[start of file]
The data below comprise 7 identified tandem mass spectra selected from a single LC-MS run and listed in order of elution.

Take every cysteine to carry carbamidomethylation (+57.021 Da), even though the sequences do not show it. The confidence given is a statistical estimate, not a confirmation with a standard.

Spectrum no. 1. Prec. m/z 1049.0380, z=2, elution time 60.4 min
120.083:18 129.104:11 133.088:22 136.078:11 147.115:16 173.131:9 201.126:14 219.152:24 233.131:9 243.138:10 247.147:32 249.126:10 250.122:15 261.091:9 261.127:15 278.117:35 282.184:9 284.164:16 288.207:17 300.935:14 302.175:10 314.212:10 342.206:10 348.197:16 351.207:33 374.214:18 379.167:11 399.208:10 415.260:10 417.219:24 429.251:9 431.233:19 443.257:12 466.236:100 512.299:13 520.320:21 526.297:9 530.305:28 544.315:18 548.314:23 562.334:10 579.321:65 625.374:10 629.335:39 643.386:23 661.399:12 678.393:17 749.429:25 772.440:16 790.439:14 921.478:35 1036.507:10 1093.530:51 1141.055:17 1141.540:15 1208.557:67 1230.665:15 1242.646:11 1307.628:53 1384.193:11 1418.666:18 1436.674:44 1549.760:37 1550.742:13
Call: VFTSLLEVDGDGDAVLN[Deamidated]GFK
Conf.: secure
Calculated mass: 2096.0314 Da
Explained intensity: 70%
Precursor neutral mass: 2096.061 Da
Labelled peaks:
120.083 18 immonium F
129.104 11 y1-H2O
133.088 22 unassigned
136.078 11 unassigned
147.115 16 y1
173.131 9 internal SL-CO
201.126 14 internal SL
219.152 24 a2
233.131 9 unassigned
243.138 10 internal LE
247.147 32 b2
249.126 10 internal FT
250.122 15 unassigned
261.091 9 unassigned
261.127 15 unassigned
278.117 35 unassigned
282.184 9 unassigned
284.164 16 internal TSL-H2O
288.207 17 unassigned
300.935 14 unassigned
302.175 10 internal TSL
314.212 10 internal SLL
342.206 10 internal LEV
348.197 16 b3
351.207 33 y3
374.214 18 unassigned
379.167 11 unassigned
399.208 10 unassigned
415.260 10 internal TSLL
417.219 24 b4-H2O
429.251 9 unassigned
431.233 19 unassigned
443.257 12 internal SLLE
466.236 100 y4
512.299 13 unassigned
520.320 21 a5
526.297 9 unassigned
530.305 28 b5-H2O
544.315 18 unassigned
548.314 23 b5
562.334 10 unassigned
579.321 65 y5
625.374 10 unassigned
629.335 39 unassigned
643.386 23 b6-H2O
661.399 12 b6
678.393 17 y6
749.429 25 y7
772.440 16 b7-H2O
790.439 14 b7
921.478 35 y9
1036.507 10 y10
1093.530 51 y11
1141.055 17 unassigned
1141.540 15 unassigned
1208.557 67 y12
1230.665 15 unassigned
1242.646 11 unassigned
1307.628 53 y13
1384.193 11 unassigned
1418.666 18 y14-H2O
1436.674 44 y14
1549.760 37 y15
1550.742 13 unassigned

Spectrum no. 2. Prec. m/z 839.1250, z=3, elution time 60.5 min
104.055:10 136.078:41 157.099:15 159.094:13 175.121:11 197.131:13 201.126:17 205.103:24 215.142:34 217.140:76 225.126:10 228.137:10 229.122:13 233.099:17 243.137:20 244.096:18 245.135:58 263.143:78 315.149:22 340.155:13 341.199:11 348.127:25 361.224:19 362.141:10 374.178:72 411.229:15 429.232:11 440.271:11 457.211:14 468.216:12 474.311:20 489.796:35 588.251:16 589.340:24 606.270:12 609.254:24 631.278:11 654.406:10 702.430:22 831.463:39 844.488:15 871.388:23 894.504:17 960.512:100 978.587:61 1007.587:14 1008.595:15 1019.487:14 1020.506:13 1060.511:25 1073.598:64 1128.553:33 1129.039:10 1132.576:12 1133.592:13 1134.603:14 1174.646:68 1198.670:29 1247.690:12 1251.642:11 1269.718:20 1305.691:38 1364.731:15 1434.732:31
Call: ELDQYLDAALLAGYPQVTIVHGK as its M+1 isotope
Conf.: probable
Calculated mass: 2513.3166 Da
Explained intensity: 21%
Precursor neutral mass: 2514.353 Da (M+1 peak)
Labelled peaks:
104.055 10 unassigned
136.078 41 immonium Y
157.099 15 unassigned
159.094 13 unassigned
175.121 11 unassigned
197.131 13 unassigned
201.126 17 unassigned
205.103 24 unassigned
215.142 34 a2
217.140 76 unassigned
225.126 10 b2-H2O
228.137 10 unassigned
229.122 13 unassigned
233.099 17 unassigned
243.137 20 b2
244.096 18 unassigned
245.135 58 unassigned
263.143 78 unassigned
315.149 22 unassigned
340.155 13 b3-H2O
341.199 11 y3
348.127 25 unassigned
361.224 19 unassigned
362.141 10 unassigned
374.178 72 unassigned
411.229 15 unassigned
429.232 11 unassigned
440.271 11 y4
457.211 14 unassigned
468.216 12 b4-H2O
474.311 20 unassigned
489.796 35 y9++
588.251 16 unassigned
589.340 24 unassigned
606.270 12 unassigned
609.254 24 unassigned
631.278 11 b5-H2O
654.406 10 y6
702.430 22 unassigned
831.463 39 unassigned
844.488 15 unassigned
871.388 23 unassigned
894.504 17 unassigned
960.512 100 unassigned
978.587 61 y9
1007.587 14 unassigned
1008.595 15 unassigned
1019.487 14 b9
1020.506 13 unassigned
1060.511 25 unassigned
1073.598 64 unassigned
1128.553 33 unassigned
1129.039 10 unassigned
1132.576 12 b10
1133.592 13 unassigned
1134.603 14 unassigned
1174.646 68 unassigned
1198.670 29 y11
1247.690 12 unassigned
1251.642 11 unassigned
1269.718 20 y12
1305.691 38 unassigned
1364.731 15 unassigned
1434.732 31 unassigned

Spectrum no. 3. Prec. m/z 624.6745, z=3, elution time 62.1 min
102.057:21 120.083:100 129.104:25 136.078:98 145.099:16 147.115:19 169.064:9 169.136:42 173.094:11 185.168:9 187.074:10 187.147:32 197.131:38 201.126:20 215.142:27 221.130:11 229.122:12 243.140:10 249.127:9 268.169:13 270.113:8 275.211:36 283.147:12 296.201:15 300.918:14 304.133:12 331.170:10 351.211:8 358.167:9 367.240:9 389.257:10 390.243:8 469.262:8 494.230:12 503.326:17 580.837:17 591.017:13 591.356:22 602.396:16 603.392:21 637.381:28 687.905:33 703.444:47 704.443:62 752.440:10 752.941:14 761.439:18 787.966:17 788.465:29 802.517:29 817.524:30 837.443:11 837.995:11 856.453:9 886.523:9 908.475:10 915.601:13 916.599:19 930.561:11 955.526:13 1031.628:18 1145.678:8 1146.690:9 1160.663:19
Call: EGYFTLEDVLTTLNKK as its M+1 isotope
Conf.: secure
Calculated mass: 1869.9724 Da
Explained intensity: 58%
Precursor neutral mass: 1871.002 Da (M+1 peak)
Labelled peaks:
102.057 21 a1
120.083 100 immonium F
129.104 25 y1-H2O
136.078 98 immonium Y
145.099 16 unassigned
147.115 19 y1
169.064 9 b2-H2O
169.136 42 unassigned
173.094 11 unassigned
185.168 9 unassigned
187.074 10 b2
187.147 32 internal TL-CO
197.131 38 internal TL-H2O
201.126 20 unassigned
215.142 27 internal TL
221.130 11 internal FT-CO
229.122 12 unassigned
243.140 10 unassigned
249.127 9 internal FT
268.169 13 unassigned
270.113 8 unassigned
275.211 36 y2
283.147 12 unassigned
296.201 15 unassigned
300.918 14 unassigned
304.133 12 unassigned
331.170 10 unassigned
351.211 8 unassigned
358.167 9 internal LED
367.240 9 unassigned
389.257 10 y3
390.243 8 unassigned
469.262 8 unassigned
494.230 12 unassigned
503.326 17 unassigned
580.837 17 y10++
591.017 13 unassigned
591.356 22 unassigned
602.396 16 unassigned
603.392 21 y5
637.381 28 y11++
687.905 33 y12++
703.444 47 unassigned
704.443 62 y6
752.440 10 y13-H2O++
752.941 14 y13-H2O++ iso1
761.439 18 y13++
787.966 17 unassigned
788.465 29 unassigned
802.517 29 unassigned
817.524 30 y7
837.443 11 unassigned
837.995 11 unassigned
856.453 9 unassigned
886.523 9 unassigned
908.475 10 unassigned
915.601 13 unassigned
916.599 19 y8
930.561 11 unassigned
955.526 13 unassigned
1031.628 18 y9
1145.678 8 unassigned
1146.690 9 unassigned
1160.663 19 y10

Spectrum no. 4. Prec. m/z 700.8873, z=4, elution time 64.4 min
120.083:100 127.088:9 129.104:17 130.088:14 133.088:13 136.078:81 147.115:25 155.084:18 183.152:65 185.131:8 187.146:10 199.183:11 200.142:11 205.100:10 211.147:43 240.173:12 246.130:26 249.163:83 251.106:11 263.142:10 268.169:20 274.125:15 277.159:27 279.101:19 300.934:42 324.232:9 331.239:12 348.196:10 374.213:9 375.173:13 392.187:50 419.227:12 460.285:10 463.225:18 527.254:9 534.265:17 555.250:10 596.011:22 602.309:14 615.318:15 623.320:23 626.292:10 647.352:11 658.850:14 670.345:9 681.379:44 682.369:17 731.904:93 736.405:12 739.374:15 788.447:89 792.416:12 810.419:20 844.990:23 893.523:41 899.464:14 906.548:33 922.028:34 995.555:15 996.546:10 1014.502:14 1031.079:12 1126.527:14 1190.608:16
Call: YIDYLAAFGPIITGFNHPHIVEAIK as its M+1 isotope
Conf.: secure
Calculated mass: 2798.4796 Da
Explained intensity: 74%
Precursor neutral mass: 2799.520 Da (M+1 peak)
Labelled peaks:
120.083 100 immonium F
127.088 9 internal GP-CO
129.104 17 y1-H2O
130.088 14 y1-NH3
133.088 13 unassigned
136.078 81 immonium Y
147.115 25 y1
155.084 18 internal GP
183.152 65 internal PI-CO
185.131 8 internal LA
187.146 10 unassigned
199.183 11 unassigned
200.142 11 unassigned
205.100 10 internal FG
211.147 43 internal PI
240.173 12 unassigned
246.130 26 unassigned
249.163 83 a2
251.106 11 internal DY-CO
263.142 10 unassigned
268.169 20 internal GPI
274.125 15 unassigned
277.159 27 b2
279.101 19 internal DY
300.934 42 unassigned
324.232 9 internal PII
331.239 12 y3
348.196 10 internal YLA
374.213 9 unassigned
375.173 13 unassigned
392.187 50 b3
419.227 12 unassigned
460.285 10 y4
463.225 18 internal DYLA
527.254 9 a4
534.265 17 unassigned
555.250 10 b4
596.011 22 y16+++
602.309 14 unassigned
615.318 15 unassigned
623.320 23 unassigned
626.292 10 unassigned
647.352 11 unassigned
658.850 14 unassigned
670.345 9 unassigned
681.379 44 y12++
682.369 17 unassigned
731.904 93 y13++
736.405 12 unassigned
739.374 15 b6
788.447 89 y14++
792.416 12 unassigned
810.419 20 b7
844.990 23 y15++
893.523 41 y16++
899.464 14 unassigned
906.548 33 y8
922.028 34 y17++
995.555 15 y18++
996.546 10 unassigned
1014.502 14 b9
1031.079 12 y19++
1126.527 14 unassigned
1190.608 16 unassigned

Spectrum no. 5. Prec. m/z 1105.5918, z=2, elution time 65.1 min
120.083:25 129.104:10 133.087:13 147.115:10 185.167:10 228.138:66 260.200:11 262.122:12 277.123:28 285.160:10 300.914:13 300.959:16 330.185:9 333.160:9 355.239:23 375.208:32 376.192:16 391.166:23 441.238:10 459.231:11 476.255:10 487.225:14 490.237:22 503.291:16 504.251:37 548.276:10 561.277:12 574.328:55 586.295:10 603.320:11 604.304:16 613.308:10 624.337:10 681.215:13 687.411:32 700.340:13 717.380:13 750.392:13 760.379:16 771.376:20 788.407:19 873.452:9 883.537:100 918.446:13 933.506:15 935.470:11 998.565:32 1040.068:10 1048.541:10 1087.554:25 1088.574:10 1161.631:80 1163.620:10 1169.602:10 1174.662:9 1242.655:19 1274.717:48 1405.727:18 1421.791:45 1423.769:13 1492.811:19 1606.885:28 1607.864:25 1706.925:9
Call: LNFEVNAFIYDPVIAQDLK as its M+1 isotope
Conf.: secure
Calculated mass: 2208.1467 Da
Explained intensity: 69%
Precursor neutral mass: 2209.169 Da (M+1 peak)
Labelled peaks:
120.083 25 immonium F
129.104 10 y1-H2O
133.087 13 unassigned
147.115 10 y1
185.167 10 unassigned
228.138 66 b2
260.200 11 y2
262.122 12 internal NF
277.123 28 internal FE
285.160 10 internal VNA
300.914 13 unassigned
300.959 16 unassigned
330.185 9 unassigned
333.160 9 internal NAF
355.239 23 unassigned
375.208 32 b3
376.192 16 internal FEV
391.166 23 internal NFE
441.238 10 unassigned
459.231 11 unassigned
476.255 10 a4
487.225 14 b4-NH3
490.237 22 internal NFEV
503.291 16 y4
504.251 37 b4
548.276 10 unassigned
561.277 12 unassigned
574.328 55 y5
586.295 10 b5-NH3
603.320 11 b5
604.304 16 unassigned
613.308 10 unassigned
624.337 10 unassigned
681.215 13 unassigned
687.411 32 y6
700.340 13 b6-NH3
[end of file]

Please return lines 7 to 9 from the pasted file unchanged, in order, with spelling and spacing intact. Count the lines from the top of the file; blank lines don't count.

Calculated mass: 2096.0314 Da
Explained intensity: 70%
Precursor neutral mass: 2096.061 Da